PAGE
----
Xaiko took the receipt book from her and picked out the dates in the far column. “The last exchanges recorded are from about six months ago.”

“I guess business fell off kinda abruptly.” Zoe muttered, looking in the open doorways of shops that were never even locked up for the night, and now piled with sand and ash.

Tarimm continued to follow the weak life readings, even with the myriad of enhancement programs he still had no idea if their strength was due to the condition of the individuals or if there was some interference that he was unable to account for.

As they continued to follow Tarimm, Xaiko had to wonder where thousands of people may have gone. Perhaps they had tunnels or safe houses underground. “Are the life signs subterranean?”

“No,” he said. “The signatures are most definitely at ground level and are all clustered together.” He paused and thought. “Well within a meter or two of each other.” Considering their choices, he had a direction but not really a range, they could be miles away or a few feet and if the latter walking was inefficient for sure!

“Commander Xaiko,” he shouted over the storm. “If we fan out a little we might have enough directional data to get a triangulation and thus a distance?”

Xaiko motioned to the rest of the team to spread out. It was unlikely with the accuracy of tricorders that they would have to leave one another’s line of sight to accomplish a triangulation between devices. And the Cadets wouldn’t really have to be able to read the signals. Their data would be taken automatically and sync with Tarimm’s so that he could make heads or tails of the location. All they had to manage was to walk in a relatively straight line apart from one another. She had enough confidence in them for that much.

He nodded ahead then remembered that in the large hooded coat it was unlikely anyone would see the movement, even if they had been looking. “That one,” he said, pointing towards easily the largest building, “There is a cluster in there, from the town map it’s likely some kind of rec center,” he mused. “Maybe a proving ground given the cultures represented here.” His shrug was lost in the overly large coat.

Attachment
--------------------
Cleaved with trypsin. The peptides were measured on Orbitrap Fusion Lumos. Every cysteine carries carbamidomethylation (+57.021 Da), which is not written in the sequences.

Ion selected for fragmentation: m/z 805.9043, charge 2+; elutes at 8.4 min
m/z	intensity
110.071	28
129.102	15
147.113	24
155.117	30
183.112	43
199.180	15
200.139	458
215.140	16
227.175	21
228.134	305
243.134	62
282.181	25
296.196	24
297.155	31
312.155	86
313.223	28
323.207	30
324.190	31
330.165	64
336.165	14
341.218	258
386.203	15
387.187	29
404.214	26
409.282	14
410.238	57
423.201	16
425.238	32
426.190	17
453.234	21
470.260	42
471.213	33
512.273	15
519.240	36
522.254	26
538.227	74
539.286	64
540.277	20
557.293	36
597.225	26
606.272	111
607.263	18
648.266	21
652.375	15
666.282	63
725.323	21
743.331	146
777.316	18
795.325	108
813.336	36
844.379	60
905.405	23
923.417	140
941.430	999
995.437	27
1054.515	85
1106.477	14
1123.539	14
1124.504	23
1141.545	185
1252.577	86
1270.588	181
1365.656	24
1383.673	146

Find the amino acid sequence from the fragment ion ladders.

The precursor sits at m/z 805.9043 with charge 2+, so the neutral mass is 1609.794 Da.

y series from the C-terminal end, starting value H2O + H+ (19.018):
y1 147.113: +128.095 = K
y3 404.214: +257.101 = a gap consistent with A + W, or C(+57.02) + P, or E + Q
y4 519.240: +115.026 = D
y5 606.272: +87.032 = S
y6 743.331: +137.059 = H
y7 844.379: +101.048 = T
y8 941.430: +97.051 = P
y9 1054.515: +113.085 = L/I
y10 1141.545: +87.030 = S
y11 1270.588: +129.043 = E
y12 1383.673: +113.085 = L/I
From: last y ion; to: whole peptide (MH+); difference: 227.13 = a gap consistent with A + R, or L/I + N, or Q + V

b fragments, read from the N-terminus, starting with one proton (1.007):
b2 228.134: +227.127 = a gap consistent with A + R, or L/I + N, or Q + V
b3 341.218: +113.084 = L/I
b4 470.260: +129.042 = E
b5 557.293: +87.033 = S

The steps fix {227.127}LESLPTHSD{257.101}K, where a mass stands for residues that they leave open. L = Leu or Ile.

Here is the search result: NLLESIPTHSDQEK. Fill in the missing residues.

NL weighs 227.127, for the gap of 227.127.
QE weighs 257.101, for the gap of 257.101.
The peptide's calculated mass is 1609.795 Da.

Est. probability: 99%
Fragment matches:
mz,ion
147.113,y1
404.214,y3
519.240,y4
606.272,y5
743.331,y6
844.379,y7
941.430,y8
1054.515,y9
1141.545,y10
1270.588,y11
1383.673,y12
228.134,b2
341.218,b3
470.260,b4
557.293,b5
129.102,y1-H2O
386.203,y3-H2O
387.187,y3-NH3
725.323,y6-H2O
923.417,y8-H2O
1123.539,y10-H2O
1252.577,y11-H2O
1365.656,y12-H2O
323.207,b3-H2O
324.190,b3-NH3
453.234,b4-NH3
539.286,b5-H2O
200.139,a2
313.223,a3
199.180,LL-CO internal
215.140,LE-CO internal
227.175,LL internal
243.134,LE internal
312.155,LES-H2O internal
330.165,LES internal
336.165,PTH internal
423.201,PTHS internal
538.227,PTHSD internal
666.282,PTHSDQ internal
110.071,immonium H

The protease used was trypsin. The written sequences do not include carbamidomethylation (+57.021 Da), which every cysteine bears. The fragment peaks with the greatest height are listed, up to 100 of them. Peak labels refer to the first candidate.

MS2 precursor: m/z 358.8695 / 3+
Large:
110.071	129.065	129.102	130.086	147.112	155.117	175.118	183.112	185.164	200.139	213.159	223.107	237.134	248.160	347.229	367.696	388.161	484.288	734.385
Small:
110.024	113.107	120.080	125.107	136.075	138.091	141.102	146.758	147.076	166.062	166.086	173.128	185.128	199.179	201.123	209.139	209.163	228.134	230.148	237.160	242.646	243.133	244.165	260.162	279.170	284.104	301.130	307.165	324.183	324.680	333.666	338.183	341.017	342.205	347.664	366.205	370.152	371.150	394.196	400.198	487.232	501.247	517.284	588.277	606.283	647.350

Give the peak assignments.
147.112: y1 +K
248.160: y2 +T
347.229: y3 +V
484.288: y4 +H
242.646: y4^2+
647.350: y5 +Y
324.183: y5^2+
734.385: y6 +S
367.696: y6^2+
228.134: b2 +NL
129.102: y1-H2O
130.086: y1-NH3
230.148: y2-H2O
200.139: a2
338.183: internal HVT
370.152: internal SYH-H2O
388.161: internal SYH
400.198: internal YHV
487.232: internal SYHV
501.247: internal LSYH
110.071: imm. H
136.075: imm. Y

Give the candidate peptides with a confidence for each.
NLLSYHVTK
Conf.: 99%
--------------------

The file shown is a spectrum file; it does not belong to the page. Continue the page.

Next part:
Wheeling her arm in a rounding up motion, Xaiko signaled for the Cadets to regroup with them, and then glanced through the haze towards the large building. The skyline was made of domes and turrets and faded out with the ashfall, gray outline standing against a gray sky, with the reeling of ash-fall.

The nearest door on the arena or whatever it was, was not the primary entrance, but still seemed to be a sizable ingress. There were double doors, easily of size when both opened to admit maybe four rows of people of common humanoid proportions at once.

“Alright,” Xaiko motioned for Braedon to join her at the front of the party. She scanned the door and listened at it and there was nothing immediately striking about the other side of it. “Try the door, please, Mr. Braedon.”

Cadet Breadon, a second year cadet, was the team’s security escort. He took this job very seriously and leveled his rifle as he moved forward, covering the door. Stepping to the side he checked the small inlaid screen. “Unlocked” he whispered, not wanting to announce his presence. Breadon pressed the large button that opened the door and swung in as it opened, panning his rifle’s flash light over the dark hallway…